Sinner stuns deflated Djoker in Aus Open upset
DESPITE the respective formlines during the Australian Open suggesting an upset could be on the cards, few could believe what had taken place after just 73 minutes on court yesterday afternoon. The greatest Australian Open champion of all time – Novak Djokovic – gunning for his 11th title won just three games in two sets at the hands of a rampaging Jannik Sinner.
The Italian was up 6-1 6-2 and for many tennis fans, it was hard to fathom. The king of Melbourne Park was being delivered a display of tennis he so often produced against opponents on Rod Laver Arena. Though there was always going to be a twist – such as Djokovic grinding out one of his famous tiebreakers – Sinner held his nerve in the fourth set to whack home some incredible winners and post a 6-1 6-2 6-7 6-3 victory in three hours and 22 minutes.
The sheer numbers regarding the result leapt off the page like few others. It was the first time in Grand Slam history that Djokovic won just three games in his first two sets and it was the first time the Serbian star had dropped a set 6-1 at Melbourne Park – and has only done so once in his Grand Slam career way back at the 2005 US Open.
Perhaps the most mind-boggling was the fact Djokovic did not create a break point opportunity in a fully completed match. Over his two decades in tennis, the world number one has been able to create at least one break point opportunity in a completed match, but against Sinner, he could not get that opportunity as the Italian won 83 and 63 per cent of his points off his first and second serve respectively.
Though Sinner’s first serve percentage was down at 58 per cent, he still produced nine aces among 31 winners, yet only 28 unforced errors. Usually Djokovic is one to make opponent unnecessarily make errors, but in yesterday’s semi-final, the tables had turned and instead it was the top seed hitting 54 unforced errors to just 32 winners.
He was broken five times and could only win 25 per cent of his receiving points, while his first serve points won – usually in the 80s – was down at 67 per cent. Djokovic did not hold any punches when describing his performance.
“He’s deservedly in the finals. He outplayed me completely today,” Djokovic said post-match. “Look, I was, in a way, shocked with my level, you know, in a bad way. There was not much I was doing right in the first two sets.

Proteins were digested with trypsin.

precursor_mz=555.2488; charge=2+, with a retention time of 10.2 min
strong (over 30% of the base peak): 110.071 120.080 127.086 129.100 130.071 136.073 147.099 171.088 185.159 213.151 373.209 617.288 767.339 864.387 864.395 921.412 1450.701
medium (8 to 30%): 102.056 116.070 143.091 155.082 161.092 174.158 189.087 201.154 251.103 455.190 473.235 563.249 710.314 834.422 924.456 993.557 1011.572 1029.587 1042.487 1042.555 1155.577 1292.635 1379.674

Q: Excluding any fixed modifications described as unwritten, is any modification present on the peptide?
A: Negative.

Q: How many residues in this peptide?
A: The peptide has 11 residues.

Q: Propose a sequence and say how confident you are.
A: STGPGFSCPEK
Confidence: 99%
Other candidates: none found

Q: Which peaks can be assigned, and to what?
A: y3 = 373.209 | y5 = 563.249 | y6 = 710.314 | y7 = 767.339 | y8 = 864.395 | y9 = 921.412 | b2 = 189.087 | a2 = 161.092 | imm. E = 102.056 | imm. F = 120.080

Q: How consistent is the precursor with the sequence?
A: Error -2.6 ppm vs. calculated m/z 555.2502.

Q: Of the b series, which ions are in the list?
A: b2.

“I guess this is one of the worst Grand Slam matches I’ve ever played, at least that I remember. Not a very pleasant feeling playing this way. But at the same time, you know, credit to him for doing everything better than me in every aspect of the game.”
The mood in the Sinner camp was unsurprisingly the complete opposite, with the Italian moving through to his first ever Grand Slam final.
“Awesome. I don’t know what to say really. I came here after a couple of exhibition matches at Kooyong and came here as prepared as possible,” Sinner said. “The confidence from end of last year has for sure kept the belief that I can play against the best players in the world and I’m really happy that I can play Sunday my first [Grand Slam] final.”
Sinner is becoming a problem for Djokovic, having now beaten him three times in the past four meetings. The Italian won at the ATP Finals, Davis Cup and now at Grand Slam level. The only other two players to achieve that feat in history are Roger Federer and Rafael Nadal.
Magical Medvedev completes five-set comeback to reach Grand Slam decider
IT was a Grand Slam semi-final fit for a king, and while few thought the night session could deliver what the day had, they were proved wrong as Daniil Medvedev and Alexander Zverev engaged in a five-set, four-hour marathon. In the end, it was the third seeded Russian who stepped up, coming back from two sets to one down to defeat the sixth seeded German, 5-7 3-6 7-6 7-6 6-3.
Zverev started the match as the better of the two, winning the opening set 7-5 with a crucial break, then going to another level to produce a two sets to love lead. The only other time Zverev had lost from that position was in the 2020 US Open final, where with match points, he bowed out to Dominic Thiem in five sets.
Unfortunately for the German, history would repeat in the all-important Australian Open semi-final, as Medvedev worked his way back in, almost losing in the third, and then fourth set tiebreakers, but finding a way. Incredibly, the fourth set tiebreaker saw the Russian produce his first double fault of the match, handing Zverev two serves at 5-4 and almost an air of inevitability rose around the stadium considering how well the sixth seed had served.
However a more conservative first serve from Zverev saw Medvedev get it back on serve, then a shank drop shot that hit racquet frame and land over the net for a winner suddenly handed the Russian set point. Producing a ripping first serve, Medvedev took out the set and sent the match to a fifth with the crowd not quite sure what they had just witnessed.
From the jaws of defeat, Medvedev had salvaged the match, and then, when he got going midway through the fifth, broke Zverev twice to secure the outstanding five-set win in four hours and 18 minutes.
“I was a little bit lost but then in the third set I kept saying to myself, ‘if I lose this match then I want to be proud of myself’,” Medvedev said post-match.
“If I lose, I lose, but I won so I am very proud.
“In the third set I felt like I was tired physically. I knew I couldn’t run for 40 shots like in the first set, so I said ‘let’s get more aggressive’.